[responsive][/responsive]The travel industry and the travel writing industry have always had a symbiotic relationship, notes Jeremy Leslie in Svbscription, “each funneling business and inspiration to the other.”
“For travellers – even armchair ones – travel magazines have been a vital starting point to every journey, real or imagined,” Leslie continues. “Originally, they taught an engrossing anthropology lesson, featuring some of the world’s most choice destinations, as told by an elite class of writer.”
One of those magazines was Holiday. As Leslie notes, “Embodying the new dream of cosmopolitan travel, Holiday employed the best writers, photographers and illustrators to sell the idea that travel bettered you.”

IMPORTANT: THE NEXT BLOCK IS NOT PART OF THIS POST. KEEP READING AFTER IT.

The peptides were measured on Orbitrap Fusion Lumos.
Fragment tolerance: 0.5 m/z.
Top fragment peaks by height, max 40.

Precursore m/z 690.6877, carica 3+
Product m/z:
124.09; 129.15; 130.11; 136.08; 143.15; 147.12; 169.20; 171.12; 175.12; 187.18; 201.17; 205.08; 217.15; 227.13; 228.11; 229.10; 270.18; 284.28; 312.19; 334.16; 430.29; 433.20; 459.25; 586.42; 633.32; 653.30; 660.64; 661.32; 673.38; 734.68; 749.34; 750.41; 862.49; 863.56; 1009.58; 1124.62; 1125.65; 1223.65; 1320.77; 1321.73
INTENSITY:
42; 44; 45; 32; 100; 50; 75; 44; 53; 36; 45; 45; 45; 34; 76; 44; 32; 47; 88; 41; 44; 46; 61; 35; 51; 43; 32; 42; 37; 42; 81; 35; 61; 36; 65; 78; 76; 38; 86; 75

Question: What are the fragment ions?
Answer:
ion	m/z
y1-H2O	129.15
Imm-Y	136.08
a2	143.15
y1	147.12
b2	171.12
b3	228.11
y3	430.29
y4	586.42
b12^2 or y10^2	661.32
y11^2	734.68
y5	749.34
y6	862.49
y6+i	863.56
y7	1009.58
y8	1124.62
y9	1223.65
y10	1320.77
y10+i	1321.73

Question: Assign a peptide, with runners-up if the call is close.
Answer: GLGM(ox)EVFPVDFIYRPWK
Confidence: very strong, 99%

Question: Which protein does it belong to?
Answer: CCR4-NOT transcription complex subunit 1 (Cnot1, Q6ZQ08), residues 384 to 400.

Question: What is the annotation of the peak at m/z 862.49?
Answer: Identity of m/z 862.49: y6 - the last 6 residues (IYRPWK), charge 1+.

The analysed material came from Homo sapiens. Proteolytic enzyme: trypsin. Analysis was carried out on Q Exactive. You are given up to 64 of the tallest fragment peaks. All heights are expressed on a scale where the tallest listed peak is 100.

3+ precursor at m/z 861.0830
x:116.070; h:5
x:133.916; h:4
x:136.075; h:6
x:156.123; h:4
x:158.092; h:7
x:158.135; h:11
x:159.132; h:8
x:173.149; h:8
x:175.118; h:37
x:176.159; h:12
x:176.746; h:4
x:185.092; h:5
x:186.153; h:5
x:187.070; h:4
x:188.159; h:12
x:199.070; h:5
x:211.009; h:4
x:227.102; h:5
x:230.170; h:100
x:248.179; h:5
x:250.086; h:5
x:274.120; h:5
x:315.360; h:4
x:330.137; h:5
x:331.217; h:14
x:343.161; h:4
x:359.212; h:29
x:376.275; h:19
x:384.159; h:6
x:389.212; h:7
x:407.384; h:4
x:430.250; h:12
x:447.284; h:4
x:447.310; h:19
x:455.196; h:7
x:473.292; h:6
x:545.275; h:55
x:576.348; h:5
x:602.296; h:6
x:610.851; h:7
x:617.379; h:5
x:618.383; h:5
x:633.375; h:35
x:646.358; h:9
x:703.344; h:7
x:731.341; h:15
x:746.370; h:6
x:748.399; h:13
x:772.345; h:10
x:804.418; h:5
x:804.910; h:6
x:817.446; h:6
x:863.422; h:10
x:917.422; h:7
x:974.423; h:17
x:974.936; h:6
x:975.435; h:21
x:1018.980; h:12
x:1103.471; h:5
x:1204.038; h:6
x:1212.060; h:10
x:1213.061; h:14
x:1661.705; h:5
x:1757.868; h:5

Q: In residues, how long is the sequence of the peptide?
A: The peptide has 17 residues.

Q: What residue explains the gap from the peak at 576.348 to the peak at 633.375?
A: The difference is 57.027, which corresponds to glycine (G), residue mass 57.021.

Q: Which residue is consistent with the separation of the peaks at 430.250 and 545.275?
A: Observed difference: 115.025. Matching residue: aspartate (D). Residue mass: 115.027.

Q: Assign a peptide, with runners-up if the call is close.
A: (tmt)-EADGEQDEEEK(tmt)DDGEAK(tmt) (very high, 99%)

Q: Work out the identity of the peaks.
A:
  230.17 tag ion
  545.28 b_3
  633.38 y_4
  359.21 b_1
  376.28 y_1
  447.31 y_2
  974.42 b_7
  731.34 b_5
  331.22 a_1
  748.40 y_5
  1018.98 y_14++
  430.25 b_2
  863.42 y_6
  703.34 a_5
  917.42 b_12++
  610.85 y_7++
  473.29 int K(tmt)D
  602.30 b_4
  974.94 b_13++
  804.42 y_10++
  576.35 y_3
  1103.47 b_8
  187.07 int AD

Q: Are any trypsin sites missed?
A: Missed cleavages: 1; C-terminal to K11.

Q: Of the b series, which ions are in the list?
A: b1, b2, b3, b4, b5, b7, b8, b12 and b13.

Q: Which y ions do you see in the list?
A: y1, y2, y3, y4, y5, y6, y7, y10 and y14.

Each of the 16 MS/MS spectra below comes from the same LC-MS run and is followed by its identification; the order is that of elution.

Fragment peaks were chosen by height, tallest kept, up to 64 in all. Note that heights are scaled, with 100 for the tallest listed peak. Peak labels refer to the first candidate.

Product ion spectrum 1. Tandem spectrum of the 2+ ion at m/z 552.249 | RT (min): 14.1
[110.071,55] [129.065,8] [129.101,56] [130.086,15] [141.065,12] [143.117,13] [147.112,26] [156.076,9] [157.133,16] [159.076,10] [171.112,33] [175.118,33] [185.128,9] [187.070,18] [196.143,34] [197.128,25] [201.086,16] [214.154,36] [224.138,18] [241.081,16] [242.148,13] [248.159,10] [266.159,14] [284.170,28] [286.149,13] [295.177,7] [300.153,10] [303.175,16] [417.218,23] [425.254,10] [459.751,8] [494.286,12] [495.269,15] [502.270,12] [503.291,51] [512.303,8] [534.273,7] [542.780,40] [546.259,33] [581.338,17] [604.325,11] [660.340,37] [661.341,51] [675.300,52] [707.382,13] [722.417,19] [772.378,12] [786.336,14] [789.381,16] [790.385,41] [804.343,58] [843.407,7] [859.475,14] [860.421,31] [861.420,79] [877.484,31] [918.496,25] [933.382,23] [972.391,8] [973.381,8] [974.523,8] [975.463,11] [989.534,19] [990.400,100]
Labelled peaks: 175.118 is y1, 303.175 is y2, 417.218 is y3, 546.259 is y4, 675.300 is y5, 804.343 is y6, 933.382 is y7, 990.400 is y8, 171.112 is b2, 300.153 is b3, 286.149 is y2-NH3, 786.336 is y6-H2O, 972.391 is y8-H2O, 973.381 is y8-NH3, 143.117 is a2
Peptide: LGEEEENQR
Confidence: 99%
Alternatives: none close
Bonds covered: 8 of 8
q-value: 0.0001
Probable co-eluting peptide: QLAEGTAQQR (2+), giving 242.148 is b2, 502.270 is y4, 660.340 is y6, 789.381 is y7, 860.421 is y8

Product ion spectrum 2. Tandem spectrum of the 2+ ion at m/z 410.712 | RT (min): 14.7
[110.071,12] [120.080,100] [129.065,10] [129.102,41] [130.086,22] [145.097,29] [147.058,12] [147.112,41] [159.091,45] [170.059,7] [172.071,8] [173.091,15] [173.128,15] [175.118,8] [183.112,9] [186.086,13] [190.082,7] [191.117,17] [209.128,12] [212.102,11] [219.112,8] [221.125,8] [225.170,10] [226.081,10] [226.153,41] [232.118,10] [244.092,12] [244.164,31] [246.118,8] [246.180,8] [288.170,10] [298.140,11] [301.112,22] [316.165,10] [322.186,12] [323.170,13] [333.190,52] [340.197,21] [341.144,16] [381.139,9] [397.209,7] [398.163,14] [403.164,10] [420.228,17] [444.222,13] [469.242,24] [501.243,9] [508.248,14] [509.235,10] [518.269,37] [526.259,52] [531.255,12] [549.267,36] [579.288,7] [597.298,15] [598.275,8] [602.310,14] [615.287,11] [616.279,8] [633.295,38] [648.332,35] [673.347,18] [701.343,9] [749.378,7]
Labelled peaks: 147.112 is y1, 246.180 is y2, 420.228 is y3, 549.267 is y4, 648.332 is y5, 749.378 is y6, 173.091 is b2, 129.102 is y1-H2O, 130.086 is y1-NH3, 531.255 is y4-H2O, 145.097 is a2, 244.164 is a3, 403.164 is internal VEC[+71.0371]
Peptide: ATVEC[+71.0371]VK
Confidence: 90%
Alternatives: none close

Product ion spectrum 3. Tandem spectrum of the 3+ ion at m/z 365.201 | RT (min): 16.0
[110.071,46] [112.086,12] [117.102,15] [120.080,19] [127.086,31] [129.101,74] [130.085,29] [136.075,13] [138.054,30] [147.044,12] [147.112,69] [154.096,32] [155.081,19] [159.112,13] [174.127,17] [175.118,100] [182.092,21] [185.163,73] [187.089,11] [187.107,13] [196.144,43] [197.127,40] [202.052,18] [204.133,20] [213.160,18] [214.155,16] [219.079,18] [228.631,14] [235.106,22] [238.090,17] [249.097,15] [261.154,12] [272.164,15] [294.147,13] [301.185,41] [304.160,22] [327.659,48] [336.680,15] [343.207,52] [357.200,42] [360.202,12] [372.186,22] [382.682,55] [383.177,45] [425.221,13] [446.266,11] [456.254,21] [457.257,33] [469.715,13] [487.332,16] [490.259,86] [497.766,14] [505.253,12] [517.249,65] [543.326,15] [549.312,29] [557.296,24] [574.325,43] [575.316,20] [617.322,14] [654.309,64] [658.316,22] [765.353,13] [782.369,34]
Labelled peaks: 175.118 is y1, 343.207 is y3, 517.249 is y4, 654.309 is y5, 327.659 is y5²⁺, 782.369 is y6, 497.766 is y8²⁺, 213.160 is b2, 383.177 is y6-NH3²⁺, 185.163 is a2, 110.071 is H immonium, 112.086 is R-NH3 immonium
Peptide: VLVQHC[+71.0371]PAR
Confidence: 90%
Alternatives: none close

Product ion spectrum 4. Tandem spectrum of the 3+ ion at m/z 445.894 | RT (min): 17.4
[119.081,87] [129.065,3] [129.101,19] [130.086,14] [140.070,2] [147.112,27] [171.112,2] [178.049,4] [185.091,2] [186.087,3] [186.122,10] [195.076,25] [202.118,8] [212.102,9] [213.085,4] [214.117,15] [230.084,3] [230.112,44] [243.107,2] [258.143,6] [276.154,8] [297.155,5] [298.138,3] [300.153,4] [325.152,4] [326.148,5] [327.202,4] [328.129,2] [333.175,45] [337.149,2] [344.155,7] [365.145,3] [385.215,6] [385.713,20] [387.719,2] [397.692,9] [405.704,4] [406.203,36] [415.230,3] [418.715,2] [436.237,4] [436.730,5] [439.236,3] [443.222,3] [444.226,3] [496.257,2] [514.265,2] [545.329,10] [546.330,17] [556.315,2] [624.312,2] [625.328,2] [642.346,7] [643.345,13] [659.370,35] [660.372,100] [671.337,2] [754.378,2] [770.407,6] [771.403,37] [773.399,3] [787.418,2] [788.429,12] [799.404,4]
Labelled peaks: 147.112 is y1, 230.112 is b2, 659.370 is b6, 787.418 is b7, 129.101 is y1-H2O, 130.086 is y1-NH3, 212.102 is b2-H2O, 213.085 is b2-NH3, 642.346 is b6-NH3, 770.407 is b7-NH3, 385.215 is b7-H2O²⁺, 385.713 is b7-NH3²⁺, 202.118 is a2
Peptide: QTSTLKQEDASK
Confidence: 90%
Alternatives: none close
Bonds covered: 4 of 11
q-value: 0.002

It was the golden age of travel, when women wore their best suits and air rage wasn’t imaginable. That age of travel, along with Holiday magazine, went away in the ‘70s, taking much of the glamour of travel – and travel writing – with it.
Now, the magazine is back in print, after taking a 37-year hiatus.
“The title, relaunched in Paris, promised to pick up where the original left off; the new issue was even numbered 373, following on from the last issue,” writes Leslie.
According to Franck Durand, the Paris-based art director who resurrected the brand and is quoted in Leslie’s article, “our fascination for the magazine and the frustration we felt from not being able to find a contemporary equivalent drove us to revive it.”
Holiday joins other travel magazines back on the luxury newsstand, helping to revive the travel writing industry. While the Internet has certainly changed the way we book our travel, read reviews and experience our locations, there is yet room in the market for “that long-lost longform read,” as Leslie puts it.